Washington County, MD: County offers second chance to speak on
plan to limit residential growth in rural areas
Hundreds of people attended Monday's hearing on the plan, which proposes reducing the number of homes allowed in agricultural areas.
Hundreds attend public hearing
by TARA REILLY
Washington County, MD - Most of the hundreds of people who turned out for a public hearing Monday night urged the Washington County Commissioners to reject the county's proposed plan to rezone more than 250,000 acres in rural areas.
Residents said they wanted the County Commissioners to instead form a task force of residents, including farmers and other landowners, to study the plan and come up with recommendations on how to make the proposal fair to all county taxpayers.
The joint public hearing with the commissioners and the Washington County Planning Commission was held at Hagerstown Community College's Kepler Theater.
Nearly every seat in the auditorium was full, and some people sat along the theater's stage and gathered around the doorway.
Commissioners President Gregory I. Snook said 89 people signed up to speak, but about 60 people would be heard Monday night. A second public hearing would be scheduled to accommodate the rest of those who signed up, Snook said.
As of 8:45 p.m., two of the 42 people who had spoken supported the
proposed plan, which was created to direct residential growth away
Most people spoke out against the plan, saying the rezoning of farmland would "rob" landowners and farmers of equity and decrease property values - money they were counting on for retirement purposes or if they hit rough financial times.
Some asked for the county to come up with a way to compensate landowners for the devaluation of their property if the rezoning were approved.
Resident Hank Livelsberger said she supported the proposed rezoning as a way to save agricultural land. About 15 others who spoke before her were opposed to the plan.
"I'm the first one who had the guts to stand up and say I'm for it," said Livelsberger, which sparked loud boos from the audience.
The jeers prompted Snook to tell the crowd that such behavior was unacceptable.
"Everyone here has the right to their opinion," Snook said. "We will not allow the constant booing, or we will end the hearing."
Resident Joe Lane said he thought the proposed plan would "work" in the county and asked the commissioners to find a way to compensate landowners if the plan is approved.
"We should just pony it up what it costs," Lane said. "You guys should have the courage to do it. If it's an issue of equity, then we just need to pay for it and preserve our rural county."
The proposed zoning changes are part of the county's Comprehensive Plan, which the commissioners adopted in August 2002.
The commissioners must approve the proposed rezoning before any changes can take place.
The zoning changes were proposed to preserve the county's agricultural land and industries, to save tax dollars on infrastructure improvements and to protect environmentally sensitive areas and the historic and rural character of the county, according to a county document.
Under the plan, one home would be allowed for every five acres on land with an agricultural zoning. For example, a property owner with 100 acres in an agricultural zone would be able to build 20 dwelling units. Currently, one home per acre is allowed in the agricultural zone.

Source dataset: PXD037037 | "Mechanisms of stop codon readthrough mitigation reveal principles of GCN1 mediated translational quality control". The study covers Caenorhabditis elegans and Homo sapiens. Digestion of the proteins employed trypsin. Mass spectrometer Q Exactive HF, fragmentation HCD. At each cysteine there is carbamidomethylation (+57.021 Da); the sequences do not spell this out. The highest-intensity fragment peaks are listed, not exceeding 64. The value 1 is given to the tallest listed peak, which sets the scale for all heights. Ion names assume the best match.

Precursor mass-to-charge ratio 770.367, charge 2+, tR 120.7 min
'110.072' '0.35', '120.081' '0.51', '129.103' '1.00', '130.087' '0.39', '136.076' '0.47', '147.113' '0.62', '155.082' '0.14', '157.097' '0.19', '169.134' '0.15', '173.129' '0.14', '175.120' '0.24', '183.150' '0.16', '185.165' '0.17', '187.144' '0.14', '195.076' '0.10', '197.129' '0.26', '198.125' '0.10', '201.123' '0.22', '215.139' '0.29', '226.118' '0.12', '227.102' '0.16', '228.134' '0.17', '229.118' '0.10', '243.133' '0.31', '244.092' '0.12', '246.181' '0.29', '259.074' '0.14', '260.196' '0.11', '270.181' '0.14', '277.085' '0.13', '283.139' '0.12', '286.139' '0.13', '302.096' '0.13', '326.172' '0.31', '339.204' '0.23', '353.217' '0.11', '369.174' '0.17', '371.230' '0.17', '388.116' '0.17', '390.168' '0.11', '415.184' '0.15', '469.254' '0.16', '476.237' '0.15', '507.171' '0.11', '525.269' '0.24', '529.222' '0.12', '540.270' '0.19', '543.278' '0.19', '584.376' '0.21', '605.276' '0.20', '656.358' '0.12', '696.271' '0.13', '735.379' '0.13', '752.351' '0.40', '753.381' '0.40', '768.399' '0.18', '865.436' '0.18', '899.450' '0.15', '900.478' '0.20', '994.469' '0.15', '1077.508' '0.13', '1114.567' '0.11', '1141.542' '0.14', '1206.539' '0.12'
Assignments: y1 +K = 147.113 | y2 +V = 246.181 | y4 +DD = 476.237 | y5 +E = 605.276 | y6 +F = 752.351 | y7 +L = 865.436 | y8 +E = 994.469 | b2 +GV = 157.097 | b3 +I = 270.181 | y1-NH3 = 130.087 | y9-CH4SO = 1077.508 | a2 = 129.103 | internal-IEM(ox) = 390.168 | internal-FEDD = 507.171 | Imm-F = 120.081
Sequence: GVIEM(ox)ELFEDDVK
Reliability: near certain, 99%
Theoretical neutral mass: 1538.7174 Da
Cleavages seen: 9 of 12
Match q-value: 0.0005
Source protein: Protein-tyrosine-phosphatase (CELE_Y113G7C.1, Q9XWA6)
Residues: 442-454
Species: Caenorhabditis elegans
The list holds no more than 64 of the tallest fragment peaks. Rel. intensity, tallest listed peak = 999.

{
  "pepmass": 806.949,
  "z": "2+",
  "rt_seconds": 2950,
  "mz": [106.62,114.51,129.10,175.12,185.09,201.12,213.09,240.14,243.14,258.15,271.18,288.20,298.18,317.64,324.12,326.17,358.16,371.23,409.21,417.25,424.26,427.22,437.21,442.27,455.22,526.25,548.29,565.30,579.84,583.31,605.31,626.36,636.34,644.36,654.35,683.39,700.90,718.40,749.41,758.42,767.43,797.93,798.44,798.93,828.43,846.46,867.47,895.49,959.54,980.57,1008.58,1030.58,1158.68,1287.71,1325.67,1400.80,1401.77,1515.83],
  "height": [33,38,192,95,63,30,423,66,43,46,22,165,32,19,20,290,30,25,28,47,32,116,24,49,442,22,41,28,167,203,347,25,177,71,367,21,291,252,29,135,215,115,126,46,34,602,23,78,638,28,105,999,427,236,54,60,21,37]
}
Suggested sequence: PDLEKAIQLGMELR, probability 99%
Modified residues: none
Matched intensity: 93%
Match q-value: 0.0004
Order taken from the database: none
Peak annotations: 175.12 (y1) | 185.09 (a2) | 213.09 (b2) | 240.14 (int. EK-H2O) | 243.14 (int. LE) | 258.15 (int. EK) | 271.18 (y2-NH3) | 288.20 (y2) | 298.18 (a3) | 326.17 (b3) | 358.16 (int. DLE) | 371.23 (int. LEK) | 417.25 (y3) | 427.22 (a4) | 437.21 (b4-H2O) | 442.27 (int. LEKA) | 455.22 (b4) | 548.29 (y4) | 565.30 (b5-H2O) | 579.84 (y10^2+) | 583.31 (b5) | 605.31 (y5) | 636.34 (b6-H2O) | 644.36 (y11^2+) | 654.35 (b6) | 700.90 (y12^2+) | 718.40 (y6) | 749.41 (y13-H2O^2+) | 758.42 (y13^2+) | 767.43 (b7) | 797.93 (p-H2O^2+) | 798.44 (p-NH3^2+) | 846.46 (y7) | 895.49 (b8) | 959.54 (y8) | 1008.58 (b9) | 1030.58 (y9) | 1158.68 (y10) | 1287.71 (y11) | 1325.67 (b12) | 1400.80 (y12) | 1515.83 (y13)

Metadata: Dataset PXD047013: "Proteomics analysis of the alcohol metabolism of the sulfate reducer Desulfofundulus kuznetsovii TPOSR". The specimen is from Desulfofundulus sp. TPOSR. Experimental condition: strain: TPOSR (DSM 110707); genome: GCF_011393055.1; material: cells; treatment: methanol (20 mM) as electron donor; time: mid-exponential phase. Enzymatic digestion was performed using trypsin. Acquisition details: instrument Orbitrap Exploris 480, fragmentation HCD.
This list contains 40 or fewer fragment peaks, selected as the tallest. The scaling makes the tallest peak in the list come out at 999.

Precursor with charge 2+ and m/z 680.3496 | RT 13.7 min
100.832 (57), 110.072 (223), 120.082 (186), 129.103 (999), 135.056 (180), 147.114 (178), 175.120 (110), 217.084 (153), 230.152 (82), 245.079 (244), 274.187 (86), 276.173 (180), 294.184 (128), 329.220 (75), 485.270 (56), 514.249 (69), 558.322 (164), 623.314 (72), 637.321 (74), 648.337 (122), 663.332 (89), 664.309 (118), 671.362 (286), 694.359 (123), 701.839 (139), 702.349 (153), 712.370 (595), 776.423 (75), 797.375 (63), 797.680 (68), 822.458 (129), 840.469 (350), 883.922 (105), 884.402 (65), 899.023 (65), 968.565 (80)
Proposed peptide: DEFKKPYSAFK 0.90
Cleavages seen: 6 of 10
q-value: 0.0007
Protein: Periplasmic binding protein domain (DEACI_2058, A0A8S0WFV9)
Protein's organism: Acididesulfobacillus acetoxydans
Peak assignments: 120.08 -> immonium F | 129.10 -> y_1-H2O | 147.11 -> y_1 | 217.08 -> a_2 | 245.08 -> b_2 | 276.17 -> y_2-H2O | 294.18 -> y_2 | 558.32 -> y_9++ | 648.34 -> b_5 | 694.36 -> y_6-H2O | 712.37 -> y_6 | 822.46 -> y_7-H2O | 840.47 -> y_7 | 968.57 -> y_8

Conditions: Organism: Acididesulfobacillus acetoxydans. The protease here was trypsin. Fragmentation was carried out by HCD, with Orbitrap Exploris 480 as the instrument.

The plan would allow one home per 20 acres in land zoned environmental conservation and one home per 30 acres in preservation zones. Both designations are new.
"When you lower the density of property ... this is definitely going to affect the market value of these properties," said Richard L. Bowers, a real estate appraiser. "The proposed rezoning will steal the value of farms ..."
Others said the rezoning would be especially harsh on small property owners because it would limit them to building one home on their land or prevent them from any additional building if there already is a home on the property.
Shirley Lewis, of Lewis' Orchards in Cavetown, said she and her husband don't have plans to develop her land, but that she would like the option to do so in an emergency.
"We thought that we would have something to finally help us," Lewis said. "We feel very unfairly treated, and that our rights as Americans in Washington County are being taken away."
Note from a reader...
Here in Oregon that kind of re-zoning happened in 1973 and again in the mid-90's. Land that was once zoned for 1 acre lots is now has an 80 acre minimum lot size but it takes 160 acres to get permission to build a single home.
Closer in to towns, we are often zoned to require too many houses
with a minimum density rule that will often not allow a single house
to be built where 5 might fit. We may be your future!
from another reader...
In most cases, it is worse than that. A good example is that of Dave Nelson, State Sen from Pendleton. Nelson's family left a 600 acre spread to Nelson and his sister. His sister married and lived elsewhere. Dave got the house on the 600 acre ranch. his sister divorced and wanted to move back and build another house on the 600 acre spread. They couldn't.
Litigation ensued to decide who should get the house. Nelson slipped a bill into the legislative hopper to allow another house on this specific piece of property.
The enviro-wacos went nuts because it would add one more piece of land to be covered by a home. The remainder went nuts because his bill would cover only his situation and do nothing to help others in similar circumstances.
The bill died in committee.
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